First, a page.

Justice as Fairness: A Restatement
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This book originated as lectures for a course on political philosophy that Rawls taught regularly at Harvard in the 1980s. In time the lectures became a restatement of his theory of justice as fairness, revised in light of his more recent papers and his treatise Political Liberalism (1993). As Rawls writes in the preface, the restatement presents "in one place an account of justice as fairness as I now see it, drawing on all [my previous] works." He offers a broad overview of his main lines of thought and also explores specific issues never before addressed in any of his writings.
Rawls is well aware that since the publication of A Theory of Justice in 1971, American society has moved farther away from the idea of justice as fairness. Yet his ideas retain their power and relevance to debates in a pluralistic society about the meaning and theoretical viability of liberalism. This book demonstrates that moral clarity can be achieved even when a collective commitment to justice is uncertain.
University Press, 1993). Editor's xii Foreword Developing the idea of political liberalism has led Rawls to reformulate his presentation and defense of justice as fairness. Whereas A Theory of Justice presented justice as fairness as part of a comprehensive liberal out look, this restatement shows how it can be understood as a form of political liberalism. Indeed, Rawls presents justice as fairness as the most reasonable form of political liberalism. In doing so, he recasts the basic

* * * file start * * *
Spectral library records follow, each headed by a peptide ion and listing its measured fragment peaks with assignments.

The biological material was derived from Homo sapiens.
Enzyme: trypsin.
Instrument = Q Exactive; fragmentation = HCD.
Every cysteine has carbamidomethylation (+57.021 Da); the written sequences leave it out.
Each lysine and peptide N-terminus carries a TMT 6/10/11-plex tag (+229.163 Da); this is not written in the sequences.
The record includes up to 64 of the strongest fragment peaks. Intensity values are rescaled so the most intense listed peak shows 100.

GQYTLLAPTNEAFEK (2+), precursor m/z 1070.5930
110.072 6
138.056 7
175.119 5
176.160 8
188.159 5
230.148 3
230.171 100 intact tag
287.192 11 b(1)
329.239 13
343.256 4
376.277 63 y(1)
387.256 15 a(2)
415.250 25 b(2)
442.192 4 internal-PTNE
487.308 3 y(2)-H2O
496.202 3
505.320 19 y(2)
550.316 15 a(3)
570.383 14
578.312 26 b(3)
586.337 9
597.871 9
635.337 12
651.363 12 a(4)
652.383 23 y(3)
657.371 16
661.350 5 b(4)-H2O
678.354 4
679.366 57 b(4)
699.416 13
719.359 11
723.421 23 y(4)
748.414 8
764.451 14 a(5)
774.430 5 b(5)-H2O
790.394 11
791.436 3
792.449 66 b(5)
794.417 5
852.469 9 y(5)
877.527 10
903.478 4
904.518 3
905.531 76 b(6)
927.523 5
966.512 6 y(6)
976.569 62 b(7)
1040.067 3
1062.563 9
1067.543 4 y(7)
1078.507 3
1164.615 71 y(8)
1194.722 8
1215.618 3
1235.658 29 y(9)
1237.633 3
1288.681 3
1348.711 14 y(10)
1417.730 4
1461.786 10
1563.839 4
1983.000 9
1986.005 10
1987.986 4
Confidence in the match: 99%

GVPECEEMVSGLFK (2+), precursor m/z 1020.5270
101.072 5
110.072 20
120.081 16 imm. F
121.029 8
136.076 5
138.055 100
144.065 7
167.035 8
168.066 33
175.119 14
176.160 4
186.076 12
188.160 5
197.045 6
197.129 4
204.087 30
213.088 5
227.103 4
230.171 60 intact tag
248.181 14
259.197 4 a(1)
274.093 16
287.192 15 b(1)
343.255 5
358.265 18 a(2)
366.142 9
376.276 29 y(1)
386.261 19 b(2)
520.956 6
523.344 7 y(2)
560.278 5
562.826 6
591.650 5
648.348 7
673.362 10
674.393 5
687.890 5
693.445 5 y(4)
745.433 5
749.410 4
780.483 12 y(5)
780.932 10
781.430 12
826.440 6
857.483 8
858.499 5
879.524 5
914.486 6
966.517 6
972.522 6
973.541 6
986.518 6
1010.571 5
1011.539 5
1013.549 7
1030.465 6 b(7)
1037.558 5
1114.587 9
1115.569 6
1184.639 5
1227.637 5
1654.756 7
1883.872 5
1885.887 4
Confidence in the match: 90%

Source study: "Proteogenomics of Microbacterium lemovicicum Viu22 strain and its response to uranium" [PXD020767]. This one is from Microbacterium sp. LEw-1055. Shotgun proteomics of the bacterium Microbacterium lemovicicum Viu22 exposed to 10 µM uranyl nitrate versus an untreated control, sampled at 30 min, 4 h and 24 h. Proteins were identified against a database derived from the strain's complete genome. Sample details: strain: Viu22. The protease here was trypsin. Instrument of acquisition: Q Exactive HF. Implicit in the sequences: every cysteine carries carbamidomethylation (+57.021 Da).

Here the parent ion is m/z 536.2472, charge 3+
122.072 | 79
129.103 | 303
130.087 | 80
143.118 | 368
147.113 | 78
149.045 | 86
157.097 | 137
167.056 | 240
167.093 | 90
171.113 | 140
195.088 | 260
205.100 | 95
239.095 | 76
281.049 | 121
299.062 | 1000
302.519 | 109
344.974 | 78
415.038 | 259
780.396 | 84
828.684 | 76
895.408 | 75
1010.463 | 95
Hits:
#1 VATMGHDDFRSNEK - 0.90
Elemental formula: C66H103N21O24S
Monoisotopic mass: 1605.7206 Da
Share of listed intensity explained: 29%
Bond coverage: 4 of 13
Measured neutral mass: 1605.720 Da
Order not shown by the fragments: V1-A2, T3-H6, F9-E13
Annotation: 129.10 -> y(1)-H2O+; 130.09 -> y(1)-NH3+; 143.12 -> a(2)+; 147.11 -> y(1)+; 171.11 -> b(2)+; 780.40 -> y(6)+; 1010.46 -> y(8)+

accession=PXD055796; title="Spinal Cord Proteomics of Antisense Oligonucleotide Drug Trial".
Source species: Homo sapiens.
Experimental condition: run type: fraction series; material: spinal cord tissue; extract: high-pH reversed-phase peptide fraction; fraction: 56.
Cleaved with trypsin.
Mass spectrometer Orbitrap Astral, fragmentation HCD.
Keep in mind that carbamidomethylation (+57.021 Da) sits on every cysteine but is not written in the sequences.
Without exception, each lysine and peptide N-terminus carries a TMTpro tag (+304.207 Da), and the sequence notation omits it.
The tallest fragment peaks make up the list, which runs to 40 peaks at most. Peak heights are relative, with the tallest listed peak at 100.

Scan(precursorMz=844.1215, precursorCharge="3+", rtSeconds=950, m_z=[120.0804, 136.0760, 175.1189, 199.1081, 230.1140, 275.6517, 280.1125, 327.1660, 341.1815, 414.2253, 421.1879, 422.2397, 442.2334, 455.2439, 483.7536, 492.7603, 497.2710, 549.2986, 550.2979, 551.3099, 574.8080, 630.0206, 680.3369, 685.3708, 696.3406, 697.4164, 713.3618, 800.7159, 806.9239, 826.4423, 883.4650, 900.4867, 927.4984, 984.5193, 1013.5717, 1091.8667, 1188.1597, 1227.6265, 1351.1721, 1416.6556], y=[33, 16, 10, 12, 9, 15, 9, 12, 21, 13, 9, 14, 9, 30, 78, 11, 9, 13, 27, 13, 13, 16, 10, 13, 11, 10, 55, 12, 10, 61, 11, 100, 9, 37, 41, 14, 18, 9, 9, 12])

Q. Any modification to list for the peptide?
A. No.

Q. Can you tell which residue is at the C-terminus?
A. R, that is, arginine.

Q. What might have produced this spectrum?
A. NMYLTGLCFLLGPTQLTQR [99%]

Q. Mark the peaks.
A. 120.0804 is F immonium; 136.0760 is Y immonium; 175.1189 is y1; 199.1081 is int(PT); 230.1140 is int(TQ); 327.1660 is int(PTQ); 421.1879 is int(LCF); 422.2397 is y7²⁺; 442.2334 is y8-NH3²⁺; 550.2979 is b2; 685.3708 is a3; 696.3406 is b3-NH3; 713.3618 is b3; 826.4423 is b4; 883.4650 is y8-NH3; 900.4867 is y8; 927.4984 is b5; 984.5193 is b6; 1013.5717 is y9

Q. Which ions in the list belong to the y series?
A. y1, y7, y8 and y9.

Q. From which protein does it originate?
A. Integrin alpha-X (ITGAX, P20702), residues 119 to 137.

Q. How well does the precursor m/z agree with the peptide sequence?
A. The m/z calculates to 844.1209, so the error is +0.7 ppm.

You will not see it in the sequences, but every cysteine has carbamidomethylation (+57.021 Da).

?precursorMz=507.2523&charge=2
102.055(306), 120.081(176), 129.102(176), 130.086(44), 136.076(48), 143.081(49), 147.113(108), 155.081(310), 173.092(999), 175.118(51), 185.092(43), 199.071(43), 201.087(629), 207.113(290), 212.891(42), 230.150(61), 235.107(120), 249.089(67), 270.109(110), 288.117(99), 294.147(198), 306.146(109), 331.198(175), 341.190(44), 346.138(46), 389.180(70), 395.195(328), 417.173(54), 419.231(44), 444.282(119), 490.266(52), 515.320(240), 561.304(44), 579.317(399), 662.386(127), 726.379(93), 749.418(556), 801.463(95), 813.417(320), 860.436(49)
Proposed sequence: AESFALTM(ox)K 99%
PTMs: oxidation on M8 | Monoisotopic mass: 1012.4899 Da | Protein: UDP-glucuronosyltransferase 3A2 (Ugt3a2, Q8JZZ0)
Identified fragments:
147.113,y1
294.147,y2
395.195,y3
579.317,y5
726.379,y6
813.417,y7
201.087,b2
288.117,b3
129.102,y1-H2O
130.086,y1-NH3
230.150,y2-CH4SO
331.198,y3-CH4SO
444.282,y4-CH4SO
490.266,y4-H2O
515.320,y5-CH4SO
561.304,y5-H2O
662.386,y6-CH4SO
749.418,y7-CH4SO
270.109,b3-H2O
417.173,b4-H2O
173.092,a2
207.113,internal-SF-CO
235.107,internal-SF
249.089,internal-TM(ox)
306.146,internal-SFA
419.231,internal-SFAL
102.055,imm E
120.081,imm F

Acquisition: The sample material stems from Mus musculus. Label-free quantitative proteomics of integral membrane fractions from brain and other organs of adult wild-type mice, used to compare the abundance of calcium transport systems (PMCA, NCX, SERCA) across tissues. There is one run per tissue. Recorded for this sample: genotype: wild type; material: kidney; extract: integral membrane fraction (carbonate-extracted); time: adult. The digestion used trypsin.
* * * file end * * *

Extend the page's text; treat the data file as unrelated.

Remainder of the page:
mentions (and so do many other passages) a kind of reci procity between groups appropriately named. W h a t lies behind this way of talking? Ignoring the matter of names for the moment, consider what can be said to the Indians in favor of (3). Accepting the conditions of the exam ple, we cannot say the Indians would d o no better under any alternative ar rangement. Rather, we say that, in the neighborhood of (3), there is no alter native arrangement that by making the British worse off could
at various places it makes the points in this paragraph. See Theory, §4: i6f., i8f.; §20:104f.; §24: noX; §78: 453! §87: 514- 25. Formal Constraints 87 by limiting the parties to the same b o d y o f general facts (the presendy ac cepted facts of social theory (§26)) and to the same information about the general circumstances of society: that it exists under the circumstances of justice, both objective and subjective, and that reasonably favorable condi tions making a constitutional
are terms each participant may reasonably accept, and sometimes should accept, provided that everyone else likewise ac cepts them. Fair terms of cooperation specify an idea o f reciprocity, or mutuality: all w h o do their part as the recognized rules require are to benefit as specified by a public and agreed-upon standard. (c) T h e idea of cooperation also includes the idea of each participant's rational advantage, or good. T h e idea o f rational advantage specifies what it is that those
high enough for them to pay off the tax in the required period of time; it would interfere with their liberty to con duct their life within the scope of the principles of justice. T h e y might have great difficulty practicing their religion, for example; and they might not be able to afford to enter low-paying, though worthy, vocations and occupa tions. T h e point is clear and brings out a further aspect in w h i c h our native en dowments are ours and not society's: namely, that we cannot